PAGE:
doc/*.1               man page sources for pcregrep and pcretest  
   doc/html/*            HTML documentation  
   doc/pcre.txt          plain text version of the man pages  
   doc/pcretest.txt      plain text documentation of test program  
   doc/perltest.txt      plain text documentation of Perl test program  
   install-sh            a shell script for installing files  
   libpcre.pc.in         "source" for libpcre.pc for pkg-config  
   ltmain.sh             file used to build a libtool script  
   mkinstalldirs         script for making install directories  
   pcretest.c            comprehensive test program  
   pcredemo.c            simple demonstration of coding calls to PCRE  
   perltest              Perl test program  
   pcregrep.c            source of a grep utility that uses PCRE  
   pcre-config.in        source of script which retains PCRE information  
   pcrecpp_unittest.c           )  
   pcre_scanner_unittest.c      ) test programs for the C++ wrapper  
   pcre_stringpiece_unittest.c  )  
   testdata/testinput*   test data for main library tests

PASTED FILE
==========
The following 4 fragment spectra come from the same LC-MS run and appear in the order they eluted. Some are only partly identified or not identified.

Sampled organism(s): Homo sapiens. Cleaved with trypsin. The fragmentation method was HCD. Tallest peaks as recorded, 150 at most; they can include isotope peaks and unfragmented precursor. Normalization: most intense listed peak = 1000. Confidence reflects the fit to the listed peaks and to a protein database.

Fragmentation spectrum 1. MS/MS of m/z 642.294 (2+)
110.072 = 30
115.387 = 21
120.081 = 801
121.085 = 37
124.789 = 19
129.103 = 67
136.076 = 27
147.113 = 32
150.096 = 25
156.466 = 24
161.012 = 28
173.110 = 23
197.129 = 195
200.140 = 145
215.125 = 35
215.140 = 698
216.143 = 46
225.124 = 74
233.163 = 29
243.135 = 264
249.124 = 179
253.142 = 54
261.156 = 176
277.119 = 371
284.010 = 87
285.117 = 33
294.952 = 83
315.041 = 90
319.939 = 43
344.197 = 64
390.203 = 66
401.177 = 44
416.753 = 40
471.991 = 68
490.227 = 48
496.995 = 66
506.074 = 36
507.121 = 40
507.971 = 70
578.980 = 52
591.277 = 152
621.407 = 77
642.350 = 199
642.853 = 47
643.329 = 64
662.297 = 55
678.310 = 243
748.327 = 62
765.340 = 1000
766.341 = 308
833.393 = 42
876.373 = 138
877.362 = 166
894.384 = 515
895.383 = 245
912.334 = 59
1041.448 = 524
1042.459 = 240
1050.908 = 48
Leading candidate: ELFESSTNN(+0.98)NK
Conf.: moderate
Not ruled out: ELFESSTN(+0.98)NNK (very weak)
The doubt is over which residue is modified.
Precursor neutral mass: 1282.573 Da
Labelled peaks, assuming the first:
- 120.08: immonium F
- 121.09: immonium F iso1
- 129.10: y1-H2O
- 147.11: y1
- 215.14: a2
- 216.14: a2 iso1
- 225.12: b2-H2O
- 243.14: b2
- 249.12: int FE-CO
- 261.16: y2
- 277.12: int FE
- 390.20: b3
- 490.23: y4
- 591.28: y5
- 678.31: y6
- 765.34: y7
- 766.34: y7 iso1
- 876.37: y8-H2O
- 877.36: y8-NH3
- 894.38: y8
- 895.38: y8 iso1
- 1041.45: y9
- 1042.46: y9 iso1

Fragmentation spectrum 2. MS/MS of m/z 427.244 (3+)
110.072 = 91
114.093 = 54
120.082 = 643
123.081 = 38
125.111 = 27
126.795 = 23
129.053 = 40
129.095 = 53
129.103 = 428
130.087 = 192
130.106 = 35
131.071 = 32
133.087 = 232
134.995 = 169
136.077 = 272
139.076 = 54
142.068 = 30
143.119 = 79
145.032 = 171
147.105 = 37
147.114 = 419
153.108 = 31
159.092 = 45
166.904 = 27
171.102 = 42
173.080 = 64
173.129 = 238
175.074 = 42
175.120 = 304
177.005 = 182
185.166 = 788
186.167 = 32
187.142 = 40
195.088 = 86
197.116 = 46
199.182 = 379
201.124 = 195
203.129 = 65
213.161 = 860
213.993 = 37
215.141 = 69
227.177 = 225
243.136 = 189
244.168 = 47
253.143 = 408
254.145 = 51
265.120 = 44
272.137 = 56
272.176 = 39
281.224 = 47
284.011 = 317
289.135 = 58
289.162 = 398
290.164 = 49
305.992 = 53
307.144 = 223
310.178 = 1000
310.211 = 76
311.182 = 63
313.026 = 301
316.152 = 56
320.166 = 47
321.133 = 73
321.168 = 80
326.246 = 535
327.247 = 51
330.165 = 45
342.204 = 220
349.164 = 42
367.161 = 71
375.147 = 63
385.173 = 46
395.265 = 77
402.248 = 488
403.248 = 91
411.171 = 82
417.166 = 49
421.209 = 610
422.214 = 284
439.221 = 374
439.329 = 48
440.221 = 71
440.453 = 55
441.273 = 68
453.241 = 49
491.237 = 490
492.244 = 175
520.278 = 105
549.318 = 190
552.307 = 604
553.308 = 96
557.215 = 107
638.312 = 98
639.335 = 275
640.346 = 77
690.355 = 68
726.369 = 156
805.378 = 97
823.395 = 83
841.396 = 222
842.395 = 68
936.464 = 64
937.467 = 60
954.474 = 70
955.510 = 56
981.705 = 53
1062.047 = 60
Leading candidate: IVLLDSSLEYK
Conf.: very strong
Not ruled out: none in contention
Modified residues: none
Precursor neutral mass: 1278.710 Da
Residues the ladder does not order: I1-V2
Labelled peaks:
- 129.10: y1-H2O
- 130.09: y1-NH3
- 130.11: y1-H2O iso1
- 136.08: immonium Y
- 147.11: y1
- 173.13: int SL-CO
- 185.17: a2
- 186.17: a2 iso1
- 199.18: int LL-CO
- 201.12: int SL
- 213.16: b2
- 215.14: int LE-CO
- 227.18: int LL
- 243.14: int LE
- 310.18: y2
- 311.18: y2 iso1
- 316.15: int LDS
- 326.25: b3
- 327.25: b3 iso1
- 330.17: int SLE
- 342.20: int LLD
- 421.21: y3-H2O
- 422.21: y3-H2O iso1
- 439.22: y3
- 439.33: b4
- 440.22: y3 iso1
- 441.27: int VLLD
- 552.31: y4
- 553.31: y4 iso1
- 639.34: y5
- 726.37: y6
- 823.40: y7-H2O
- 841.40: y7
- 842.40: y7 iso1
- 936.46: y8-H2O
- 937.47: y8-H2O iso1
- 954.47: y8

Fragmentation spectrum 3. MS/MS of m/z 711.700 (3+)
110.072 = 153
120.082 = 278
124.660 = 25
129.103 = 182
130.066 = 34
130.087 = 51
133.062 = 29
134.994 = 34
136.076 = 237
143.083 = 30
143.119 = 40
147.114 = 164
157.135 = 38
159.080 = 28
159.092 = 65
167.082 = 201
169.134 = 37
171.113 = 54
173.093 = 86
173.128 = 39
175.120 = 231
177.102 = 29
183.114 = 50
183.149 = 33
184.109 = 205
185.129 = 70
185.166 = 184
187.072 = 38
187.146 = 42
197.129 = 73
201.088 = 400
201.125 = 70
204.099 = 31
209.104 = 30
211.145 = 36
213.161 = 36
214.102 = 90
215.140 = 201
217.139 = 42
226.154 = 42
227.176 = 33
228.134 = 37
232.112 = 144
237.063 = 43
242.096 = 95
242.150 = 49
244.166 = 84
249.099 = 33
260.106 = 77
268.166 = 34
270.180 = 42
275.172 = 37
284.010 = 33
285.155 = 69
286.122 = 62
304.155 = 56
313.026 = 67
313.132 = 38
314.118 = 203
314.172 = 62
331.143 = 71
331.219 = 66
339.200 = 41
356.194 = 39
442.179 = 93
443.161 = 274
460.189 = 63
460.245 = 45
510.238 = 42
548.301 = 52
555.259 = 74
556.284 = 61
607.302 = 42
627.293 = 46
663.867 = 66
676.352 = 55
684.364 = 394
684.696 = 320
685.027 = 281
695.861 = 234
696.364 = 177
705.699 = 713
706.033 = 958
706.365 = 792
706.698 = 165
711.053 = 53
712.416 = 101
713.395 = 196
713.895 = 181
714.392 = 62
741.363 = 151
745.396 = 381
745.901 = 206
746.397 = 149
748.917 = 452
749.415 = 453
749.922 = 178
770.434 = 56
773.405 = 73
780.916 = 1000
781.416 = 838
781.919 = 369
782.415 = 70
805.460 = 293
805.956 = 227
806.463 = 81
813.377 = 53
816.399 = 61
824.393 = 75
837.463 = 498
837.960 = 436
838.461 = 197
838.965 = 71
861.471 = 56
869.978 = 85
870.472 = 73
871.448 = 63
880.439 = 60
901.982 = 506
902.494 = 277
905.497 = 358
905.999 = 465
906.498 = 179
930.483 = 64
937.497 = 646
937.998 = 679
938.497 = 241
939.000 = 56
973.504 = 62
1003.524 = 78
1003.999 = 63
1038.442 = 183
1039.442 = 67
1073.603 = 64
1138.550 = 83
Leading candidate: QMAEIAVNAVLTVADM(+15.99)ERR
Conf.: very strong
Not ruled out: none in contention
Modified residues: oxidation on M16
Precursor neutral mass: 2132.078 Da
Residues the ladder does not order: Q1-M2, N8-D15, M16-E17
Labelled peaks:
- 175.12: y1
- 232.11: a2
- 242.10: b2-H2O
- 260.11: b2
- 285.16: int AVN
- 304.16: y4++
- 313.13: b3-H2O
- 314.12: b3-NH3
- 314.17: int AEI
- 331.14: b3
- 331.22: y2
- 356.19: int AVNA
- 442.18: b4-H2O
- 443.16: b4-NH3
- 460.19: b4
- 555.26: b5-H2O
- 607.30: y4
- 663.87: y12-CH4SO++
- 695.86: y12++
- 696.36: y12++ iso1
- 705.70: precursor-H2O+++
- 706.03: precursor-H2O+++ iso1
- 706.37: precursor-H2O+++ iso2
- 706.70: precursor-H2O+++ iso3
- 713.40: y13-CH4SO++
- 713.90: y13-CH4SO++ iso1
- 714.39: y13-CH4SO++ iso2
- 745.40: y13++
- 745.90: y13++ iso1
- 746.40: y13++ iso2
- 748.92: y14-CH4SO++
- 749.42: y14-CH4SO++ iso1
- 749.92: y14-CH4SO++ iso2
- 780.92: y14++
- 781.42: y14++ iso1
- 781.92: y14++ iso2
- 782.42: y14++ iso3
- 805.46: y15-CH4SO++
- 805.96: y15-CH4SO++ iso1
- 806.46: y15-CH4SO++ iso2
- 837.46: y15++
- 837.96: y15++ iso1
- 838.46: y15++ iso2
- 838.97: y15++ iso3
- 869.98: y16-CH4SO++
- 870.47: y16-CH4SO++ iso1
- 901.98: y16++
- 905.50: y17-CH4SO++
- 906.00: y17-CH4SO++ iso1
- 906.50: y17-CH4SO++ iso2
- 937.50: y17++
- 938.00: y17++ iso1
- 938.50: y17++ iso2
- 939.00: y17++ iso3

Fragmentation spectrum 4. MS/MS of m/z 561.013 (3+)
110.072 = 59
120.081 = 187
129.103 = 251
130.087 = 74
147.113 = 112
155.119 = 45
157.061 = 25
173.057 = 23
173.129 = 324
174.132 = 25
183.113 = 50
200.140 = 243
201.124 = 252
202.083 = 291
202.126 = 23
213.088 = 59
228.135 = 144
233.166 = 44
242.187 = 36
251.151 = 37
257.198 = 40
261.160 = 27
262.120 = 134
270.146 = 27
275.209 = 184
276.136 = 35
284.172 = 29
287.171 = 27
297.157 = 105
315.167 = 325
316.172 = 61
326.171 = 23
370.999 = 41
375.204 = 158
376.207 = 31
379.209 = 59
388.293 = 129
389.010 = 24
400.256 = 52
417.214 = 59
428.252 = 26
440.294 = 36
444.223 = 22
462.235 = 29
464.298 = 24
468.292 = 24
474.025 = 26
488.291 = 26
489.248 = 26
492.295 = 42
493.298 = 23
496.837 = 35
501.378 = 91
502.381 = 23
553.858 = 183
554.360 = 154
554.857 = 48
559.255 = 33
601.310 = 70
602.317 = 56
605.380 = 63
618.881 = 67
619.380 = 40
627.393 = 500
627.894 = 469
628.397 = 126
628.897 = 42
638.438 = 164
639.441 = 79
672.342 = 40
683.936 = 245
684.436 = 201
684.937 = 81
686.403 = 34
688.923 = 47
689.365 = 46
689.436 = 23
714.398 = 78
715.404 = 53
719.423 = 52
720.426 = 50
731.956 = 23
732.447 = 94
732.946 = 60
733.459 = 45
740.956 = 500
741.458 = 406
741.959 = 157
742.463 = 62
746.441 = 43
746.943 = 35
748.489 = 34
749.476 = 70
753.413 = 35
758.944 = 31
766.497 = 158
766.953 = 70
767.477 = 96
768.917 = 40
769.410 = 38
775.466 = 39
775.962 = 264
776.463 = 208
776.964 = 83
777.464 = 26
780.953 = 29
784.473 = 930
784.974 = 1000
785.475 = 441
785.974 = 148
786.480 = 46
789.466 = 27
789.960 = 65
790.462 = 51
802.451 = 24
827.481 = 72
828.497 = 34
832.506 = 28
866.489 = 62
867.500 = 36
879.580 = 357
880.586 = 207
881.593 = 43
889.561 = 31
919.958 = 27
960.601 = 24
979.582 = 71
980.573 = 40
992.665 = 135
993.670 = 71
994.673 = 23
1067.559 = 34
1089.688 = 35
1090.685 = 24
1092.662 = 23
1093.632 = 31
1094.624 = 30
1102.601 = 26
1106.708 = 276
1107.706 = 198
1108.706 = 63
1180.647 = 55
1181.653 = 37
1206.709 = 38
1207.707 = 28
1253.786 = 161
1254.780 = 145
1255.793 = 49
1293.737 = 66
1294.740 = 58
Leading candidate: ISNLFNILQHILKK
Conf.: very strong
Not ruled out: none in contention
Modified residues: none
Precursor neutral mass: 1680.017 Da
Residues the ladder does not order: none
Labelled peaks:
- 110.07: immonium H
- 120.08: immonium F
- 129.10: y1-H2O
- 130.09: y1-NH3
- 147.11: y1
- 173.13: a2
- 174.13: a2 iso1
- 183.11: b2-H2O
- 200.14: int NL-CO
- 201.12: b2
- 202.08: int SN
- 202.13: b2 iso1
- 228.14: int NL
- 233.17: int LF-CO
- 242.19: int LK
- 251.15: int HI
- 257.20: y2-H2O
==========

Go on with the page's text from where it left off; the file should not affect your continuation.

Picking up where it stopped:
testdata/testoutput*  expected test results  
   testdata/grep*        input and output for pcregrep tests  
   
 (C) Auxiliary files for Win32 DLL  
   
   libpcre.def  
   libpcreposix.def  
   pcre.def  
682    
683  (D) Auxiliary file for VPASCAL    CMakeLists.txt
684      config-cmake.h.in
685    
686    (E) Auxiliary files for VPASCAL
687    
688    makevp.bat    makevp.bat
689      makevp_c.txt
690      makevp_l.txt
691      pcregexp.pas
692    
693    (F) Auxiliary files for building PCRE "by hand"
694    
695      pcre.h.generic          ) a version of the public PCRE header file
696                              )   for use in non-"configure" environments
697      config.h.generic        ) a version of config.h for use in non-"configure"
698                              )   environments
699    
700    (F) Miscellaneous
701    
702      RunTest.bat            a script for running tests under Windows
703    
704  Philip Hazel  Philip Hazel
705  Email local part: ph10  Email local part: ph10
706  Email domain: cam.ac.uk  Email domain: cam.ac.uk
707  June 2005  Last updated: 29 March 2007